The Dorper covering seems to be misunderstood by some. Many breeders raising hair sheep of various breeds are quite troubled by the Dorper covering and site it as a reason for not raising them. Hair sheep such as St. Croix and Barbado are just that, true hair sheep, while the Katahdin and Dorper are composite breeds developed with some influence from traditional wool breeds. The Katahdin has been nicely bred to have almost 100 percent hair coat with some fine wooly fibers in winter. The Dorper has yet to have widespread selection pressure on covering with continuing emphasis on conformation and growth rate. Many Dorpers shed well with the exception of their top line which may carry some wool year round. With cheap labor available in South Africa Dorpers can be easily sheared every two or three years and the covering is not an issue. This has been a real turn off to some breeders looking for an easy care animal. In the United States today breeders are looking for rams with better covering and good shedding qualities while maintaining the conformation and growth rate that make the Dorper such a profitable animal.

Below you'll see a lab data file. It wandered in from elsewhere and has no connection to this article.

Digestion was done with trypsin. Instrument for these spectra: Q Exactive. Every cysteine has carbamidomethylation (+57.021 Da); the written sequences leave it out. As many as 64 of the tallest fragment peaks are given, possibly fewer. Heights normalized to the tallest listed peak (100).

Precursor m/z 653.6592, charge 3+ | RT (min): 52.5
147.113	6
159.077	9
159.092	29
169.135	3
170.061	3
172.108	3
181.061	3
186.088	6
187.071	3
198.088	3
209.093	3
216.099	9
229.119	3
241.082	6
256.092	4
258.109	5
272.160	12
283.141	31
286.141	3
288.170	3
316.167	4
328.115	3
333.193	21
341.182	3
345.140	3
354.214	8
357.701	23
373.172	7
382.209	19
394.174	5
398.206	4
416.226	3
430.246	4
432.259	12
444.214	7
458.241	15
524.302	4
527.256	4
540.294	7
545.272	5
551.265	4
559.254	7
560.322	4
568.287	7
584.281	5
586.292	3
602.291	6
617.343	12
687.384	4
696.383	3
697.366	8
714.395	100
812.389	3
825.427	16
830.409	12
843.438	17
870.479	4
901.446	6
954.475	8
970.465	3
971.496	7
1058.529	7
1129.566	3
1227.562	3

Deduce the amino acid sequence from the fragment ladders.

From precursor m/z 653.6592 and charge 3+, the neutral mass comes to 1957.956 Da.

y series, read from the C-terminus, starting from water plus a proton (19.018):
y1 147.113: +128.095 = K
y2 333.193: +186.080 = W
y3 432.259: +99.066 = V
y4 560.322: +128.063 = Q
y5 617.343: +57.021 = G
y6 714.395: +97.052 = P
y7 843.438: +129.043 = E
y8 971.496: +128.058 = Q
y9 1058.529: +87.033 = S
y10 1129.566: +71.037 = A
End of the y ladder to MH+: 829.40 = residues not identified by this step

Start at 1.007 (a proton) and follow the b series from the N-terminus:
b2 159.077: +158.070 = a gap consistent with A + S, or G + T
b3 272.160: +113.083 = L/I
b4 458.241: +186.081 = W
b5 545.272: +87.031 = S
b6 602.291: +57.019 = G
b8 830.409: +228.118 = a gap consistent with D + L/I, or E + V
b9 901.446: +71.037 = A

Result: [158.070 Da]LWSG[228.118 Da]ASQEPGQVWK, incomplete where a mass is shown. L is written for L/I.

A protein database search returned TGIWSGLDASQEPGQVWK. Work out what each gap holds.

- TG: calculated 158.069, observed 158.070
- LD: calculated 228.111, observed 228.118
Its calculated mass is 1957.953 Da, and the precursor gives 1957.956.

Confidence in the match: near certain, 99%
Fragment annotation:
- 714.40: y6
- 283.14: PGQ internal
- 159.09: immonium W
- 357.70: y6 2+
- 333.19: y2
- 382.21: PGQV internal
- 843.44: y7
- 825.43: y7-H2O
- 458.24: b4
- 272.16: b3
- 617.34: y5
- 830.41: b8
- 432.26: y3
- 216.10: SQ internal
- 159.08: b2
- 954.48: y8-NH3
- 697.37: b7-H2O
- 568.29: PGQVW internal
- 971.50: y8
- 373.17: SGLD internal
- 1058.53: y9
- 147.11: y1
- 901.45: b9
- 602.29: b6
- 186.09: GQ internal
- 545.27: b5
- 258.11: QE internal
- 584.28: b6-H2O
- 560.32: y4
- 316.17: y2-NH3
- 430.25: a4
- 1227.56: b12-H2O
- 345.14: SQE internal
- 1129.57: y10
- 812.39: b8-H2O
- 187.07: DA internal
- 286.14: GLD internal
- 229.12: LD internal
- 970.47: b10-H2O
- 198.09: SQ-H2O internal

This animals covering is quite practical but is still discriminated against by some who have yet to understand its value. The answer to those looking exclusively for an all hair animal is they are going to lose productivity selecting for one trait. One should rather look at the big picture and focus on the profitability of the flock instead of focusing on the fancy points such as covering. “In my opinion, hair can predominate as long as the meat and growth factors don’t suffer, but there will always have to be a little bit of wool to maintain the balance between hardiness and carcass quality” Tien Jordaan, South African Breeder and Judge. The Dorper has so much to offer with its many profitable traits it would be a shame for potential breeders to dismiss the breed on one trait. Most if not all Dorpers being bred in the United States are being raised with an emphasis on the ideal covering that sheds easily.